We saw it in NSW earlier when the independents held the balance of power. We have seen it in the attempts by independent supporters to try to persuade, without much success I hear, Lower Hunter independents to cooperate at the last state election.   

By movement, I am not talking formal structures. Rather, sets of articulated ideas that can be seen strongly in the views of their supporters. These are backed by very strong local "party" organisations. I have put "party" in inverted commas. Regardless of name and formal structures, these party machines are dominant at local level and can match it in terms of resources.

During the election, Bob Katter's TV ad attracted much attention because it was interesting and quirky. No one commented on the fact that it was produced by an independent, or discussed the cost.

The independents have grown at the expense of the established parties and especially the Nationals. To say that the relations between Nationals, national supporters and the independents and their supporters are strained would be an understatement. The independents have articulated a position that actually requires an invalidation of the National Party. How this might play out with a minority Abbott Government is anyone's guess.

There is an assumption that the electorates that the three amigos come from are conservative. This is put in the context of the conventional left/right, Labor/non-Labor divide. The independents deny the very validity of the divides between the parties. This means that, depending on their personal views, they can capture support across the spectrum.

I know Northern Tablelands (Richard Torbay) and New England (Peter Windsor) best. They have attracted a support base that includes not just many people on whom the National Party once relied, but also many traditional Labor supporters. Both Labor and Nationals have been reduced to political rumps.

  The independents stand or fall on the service they provide their electorates. Their raison d' être lies in their role as local members. This makes them pretty pragmatic, but not unprincipled.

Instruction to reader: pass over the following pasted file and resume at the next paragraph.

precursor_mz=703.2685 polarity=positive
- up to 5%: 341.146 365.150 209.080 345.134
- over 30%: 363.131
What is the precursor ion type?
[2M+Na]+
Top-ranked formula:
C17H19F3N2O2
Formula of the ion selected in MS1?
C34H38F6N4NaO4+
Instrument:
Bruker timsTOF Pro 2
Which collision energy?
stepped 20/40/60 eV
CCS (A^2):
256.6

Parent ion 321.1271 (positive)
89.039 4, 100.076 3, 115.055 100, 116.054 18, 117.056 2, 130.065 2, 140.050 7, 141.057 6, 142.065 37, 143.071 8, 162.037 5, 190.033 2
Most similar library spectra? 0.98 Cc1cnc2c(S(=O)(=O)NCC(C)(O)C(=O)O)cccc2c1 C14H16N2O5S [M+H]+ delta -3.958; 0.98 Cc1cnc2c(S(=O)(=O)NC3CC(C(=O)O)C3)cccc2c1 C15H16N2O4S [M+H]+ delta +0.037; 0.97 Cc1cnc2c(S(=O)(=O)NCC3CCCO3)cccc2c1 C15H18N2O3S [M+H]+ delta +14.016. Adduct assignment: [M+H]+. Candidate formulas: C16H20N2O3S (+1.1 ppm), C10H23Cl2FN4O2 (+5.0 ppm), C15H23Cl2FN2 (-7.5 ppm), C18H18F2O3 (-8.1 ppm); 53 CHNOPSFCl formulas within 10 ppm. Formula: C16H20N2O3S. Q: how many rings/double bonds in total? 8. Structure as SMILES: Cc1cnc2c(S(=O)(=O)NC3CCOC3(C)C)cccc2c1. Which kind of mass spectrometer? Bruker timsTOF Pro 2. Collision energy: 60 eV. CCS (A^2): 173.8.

One of the difficulties independents  face is that their very nature can make cooperation among them a bit like herding cats. Generally, this does not matter. However, in a case like the present one, this is clearly not the case. So what might happen?

Well, based on experience, my guess is that there will be an MOU between the independents and Government that will cover at least the three amigos and maybe Mr Wilkie with the following features:

  1. The independents will undertake to support the Government on matters of confidence.
  2. The Government will undertake to do certain things that all the independents agree upon. This is likely to include specific broadband action.
  3. On matters other than confidence issues or agreed actions, the independents will be free to vote as they individually see fit.

In all this, there is (I think) still a question mark over the capacity of the three Amigos to cooperate despite their existing links. I suppose that it is Mr Rob Oakeshott that I have especially in mind here. Scuttlebutt suggests that he is less pragmatic, less focused.

This brings me to my final point. Depending on the way the final seat count falls, either Coalition or Labor  may be able to rule by attracting just one or perhaps two of the three Amigos. In that case, the three of them may lose a collective opportunity.


The performance tonight of the three independents on the 7.30 Report was pretty impressive, also drawing out the differences between the three. Bob K was certainly Bob K! My wife's family especially liked Rob Oakeshott.